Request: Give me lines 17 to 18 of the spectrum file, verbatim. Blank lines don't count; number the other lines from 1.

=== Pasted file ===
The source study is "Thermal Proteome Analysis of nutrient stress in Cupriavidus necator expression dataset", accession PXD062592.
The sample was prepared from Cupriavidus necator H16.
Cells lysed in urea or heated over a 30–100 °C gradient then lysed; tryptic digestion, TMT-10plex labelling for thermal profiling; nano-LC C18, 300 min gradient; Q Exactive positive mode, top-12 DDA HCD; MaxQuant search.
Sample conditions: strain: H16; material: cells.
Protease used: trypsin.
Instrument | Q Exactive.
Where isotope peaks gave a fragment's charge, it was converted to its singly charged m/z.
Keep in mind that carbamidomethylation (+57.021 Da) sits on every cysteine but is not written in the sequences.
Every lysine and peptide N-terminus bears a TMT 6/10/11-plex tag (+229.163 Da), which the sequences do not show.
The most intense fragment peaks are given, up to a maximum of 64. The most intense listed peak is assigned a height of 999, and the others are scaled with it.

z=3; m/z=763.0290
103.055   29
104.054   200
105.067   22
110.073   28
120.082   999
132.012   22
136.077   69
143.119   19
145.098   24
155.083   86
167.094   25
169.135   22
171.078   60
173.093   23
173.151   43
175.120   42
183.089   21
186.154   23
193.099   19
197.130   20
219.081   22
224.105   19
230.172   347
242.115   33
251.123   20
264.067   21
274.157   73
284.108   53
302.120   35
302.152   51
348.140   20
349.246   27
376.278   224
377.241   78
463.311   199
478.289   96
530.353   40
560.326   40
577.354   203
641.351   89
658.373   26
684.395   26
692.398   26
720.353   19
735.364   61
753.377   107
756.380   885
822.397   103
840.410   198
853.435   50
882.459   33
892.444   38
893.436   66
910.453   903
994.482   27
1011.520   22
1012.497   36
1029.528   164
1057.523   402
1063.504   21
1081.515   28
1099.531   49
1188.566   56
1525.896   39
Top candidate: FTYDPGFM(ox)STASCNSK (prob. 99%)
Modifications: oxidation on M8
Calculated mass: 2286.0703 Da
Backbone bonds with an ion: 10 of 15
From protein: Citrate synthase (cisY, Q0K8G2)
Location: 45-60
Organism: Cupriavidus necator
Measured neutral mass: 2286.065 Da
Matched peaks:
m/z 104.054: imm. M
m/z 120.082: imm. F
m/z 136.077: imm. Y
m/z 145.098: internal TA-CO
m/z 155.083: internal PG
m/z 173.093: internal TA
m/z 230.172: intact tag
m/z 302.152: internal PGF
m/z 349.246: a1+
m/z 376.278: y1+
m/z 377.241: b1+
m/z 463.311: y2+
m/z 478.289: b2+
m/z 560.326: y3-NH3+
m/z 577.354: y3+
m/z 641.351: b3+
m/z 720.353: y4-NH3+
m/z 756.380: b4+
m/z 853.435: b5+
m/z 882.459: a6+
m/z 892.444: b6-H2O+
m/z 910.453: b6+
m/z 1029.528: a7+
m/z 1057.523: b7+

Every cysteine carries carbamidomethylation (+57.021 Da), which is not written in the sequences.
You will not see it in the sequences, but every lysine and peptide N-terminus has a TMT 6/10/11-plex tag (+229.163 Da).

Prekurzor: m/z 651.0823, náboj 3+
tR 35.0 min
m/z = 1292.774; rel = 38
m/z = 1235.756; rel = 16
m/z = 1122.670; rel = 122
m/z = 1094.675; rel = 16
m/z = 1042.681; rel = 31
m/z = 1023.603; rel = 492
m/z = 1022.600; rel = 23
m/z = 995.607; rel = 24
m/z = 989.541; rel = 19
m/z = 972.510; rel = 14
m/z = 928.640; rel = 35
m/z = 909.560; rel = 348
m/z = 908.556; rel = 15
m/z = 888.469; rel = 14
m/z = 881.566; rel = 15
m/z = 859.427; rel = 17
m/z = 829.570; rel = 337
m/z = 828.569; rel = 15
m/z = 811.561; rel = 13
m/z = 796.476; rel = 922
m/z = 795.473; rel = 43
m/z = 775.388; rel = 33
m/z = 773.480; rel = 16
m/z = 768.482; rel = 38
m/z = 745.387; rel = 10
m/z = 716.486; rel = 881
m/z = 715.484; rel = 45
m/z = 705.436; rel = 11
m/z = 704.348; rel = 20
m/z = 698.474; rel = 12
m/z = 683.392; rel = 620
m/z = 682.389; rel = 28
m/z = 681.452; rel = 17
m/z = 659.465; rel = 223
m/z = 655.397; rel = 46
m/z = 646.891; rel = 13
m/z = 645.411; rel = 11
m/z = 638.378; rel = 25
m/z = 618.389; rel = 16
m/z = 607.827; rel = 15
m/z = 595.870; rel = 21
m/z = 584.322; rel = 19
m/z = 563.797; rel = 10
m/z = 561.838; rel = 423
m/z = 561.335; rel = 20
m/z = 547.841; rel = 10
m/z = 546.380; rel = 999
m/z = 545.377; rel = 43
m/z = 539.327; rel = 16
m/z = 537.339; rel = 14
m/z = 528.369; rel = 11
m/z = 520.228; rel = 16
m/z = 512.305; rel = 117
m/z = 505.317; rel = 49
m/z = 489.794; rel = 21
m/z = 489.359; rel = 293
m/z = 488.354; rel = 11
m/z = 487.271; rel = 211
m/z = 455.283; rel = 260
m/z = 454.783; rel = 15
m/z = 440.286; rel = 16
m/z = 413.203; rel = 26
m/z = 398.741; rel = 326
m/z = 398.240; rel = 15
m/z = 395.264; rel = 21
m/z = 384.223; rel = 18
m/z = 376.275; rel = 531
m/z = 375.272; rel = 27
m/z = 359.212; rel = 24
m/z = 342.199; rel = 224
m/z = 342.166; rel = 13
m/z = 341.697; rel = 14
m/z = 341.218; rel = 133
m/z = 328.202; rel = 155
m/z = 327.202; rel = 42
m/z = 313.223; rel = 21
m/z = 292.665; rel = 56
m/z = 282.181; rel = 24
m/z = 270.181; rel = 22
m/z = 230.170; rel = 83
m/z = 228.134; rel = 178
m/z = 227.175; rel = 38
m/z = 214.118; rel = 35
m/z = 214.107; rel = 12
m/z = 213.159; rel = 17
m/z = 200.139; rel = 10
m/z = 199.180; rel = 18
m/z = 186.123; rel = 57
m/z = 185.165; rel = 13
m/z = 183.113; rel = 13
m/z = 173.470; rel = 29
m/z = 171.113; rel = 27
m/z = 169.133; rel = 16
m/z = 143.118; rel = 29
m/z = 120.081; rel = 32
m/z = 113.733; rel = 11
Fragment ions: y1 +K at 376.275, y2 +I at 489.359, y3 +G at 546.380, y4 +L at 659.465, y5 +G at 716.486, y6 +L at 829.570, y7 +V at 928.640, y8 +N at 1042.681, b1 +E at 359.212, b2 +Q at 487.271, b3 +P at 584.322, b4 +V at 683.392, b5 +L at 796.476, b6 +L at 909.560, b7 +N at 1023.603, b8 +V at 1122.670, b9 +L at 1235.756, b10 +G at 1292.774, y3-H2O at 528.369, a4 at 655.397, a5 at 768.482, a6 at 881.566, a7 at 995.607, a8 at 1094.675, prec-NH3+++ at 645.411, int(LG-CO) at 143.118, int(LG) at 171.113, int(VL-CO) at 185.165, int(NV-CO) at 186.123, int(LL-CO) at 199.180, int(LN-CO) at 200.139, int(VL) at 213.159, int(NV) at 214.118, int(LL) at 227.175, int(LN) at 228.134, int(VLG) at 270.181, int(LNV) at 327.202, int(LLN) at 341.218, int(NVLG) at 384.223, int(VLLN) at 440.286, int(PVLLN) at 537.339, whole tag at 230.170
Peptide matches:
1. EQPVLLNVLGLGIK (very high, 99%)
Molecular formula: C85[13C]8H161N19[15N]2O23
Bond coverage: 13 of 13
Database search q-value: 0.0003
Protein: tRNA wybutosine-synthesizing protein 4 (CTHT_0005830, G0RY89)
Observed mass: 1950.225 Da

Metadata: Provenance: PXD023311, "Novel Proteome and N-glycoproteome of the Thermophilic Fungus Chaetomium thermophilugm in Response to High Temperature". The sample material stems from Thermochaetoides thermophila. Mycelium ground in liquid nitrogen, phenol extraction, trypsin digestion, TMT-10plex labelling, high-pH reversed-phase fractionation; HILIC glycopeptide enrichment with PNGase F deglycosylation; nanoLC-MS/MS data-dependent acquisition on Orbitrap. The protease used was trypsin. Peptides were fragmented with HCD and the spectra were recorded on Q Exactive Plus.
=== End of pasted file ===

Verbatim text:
132.012   22
136.077   69